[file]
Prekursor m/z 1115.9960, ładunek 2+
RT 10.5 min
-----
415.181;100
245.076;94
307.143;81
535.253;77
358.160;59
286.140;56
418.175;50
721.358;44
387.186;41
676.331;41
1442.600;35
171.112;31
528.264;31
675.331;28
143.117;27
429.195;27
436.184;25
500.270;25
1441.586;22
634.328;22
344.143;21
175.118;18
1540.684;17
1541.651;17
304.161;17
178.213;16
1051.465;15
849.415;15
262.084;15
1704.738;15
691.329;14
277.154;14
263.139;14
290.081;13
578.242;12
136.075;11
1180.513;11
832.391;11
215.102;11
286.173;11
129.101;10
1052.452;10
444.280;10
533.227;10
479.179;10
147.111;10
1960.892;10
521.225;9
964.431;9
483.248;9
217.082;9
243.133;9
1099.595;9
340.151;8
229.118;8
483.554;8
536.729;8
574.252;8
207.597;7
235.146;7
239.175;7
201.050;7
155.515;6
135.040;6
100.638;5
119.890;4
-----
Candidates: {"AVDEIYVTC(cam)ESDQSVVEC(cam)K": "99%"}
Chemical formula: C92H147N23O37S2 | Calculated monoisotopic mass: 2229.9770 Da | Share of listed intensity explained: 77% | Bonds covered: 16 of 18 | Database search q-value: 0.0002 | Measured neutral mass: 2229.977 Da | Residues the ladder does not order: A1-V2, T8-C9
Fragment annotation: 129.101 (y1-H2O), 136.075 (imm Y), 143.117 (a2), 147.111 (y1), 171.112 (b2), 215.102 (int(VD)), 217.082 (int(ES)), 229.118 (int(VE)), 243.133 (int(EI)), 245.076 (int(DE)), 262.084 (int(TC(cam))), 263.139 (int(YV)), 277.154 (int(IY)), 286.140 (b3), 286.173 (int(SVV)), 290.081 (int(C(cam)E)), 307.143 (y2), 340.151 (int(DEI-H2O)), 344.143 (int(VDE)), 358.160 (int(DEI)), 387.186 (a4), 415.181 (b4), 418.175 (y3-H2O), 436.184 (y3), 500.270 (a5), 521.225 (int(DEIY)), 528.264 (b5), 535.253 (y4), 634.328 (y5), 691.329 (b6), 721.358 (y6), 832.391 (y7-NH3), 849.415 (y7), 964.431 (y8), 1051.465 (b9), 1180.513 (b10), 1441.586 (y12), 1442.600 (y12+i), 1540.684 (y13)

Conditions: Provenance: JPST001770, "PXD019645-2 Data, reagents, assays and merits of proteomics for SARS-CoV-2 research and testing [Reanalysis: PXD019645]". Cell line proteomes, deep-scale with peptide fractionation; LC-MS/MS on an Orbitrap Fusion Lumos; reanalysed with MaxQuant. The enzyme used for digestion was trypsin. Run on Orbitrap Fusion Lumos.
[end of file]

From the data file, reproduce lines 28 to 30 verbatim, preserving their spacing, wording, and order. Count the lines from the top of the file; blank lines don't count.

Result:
304.161;17
178.213;16
1051.465;15